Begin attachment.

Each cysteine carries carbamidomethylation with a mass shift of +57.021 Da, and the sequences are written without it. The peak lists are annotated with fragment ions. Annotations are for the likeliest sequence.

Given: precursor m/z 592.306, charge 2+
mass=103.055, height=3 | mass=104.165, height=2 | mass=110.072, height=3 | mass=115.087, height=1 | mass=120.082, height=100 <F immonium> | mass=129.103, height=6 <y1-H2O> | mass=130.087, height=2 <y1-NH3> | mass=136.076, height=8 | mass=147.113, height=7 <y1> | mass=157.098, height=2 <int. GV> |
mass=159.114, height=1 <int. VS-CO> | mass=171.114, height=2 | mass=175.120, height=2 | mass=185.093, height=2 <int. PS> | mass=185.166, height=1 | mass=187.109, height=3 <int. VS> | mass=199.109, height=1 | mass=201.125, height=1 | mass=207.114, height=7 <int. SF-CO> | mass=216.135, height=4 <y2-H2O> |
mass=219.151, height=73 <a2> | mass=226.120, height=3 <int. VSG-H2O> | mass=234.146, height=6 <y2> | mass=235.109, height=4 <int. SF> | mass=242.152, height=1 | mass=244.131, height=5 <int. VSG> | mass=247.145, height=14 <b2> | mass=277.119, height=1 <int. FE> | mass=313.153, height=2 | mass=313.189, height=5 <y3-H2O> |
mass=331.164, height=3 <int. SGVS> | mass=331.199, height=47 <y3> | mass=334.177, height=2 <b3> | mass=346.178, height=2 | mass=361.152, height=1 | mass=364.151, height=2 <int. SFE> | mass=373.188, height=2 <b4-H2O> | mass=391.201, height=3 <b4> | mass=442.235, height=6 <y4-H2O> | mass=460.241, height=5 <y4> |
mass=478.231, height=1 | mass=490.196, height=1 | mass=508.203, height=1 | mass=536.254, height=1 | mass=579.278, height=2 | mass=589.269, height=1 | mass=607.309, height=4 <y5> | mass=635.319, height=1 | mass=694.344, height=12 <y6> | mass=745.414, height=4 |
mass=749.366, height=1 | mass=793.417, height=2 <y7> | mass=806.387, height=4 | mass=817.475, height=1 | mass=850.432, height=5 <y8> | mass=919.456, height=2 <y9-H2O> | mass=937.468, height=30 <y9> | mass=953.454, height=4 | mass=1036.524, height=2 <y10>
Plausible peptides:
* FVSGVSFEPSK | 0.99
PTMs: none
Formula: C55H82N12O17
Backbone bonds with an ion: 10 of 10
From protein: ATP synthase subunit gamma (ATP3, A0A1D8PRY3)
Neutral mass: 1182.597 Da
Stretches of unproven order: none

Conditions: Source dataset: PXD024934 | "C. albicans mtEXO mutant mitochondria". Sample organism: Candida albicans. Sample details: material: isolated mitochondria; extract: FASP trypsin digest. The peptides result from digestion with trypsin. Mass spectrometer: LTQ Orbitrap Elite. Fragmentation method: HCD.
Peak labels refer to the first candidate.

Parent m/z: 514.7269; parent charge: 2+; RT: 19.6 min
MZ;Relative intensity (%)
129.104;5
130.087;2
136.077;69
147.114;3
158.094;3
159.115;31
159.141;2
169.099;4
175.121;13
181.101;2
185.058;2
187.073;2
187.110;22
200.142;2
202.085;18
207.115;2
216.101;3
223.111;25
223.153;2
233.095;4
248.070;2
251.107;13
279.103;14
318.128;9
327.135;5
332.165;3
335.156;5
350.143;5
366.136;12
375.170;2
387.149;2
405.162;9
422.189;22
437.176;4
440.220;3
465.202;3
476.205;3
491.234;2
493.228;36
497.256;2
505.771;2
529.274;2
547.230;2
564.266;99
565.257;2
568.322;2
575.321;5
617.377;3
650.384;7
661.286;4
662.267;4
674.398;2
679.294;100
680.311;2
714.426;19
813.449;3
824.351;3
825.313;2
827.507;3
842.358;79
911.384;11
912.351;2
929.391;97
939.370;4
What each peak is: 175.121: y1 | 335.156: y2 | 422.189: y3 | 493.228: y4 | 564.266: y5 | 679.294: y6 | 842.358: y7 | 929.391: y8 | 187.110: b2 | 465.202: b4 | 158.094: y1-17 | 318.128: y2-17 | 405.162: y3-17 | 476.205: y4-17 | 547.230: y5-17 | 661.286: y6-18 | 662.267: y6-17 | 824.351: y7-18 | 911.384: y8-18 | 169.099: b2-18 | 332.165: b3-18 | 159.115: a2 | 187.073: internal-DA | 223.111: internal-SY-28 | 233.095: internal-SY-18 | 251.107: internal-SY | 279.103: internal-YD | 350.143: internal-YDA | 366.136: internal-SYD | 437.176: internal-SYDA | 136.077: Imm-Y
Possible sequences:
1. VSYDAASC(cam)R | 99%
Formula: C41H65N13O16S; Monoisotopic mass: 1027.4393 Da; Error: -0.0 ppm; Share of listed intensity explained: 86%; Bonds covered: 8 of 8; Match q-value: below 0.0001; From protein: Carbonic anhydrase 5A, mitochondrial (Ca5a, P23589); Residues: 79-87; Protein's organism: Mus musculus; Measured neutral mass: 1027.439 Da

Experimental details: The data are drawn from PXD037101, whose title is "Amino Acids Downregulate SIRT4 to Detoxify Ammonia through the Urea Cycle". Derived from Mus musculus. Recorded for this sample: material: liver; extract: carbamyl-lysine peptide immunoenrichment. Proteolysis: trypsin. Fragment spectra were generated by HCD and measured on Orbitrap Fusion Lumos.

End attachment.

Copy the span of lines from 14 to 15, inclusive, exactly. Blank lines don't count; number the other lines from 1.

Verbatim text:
From protein: ATP synthase subunit gamma (ATP3, A0A1D8PRY3)
Neutral mass: 1182.597 Da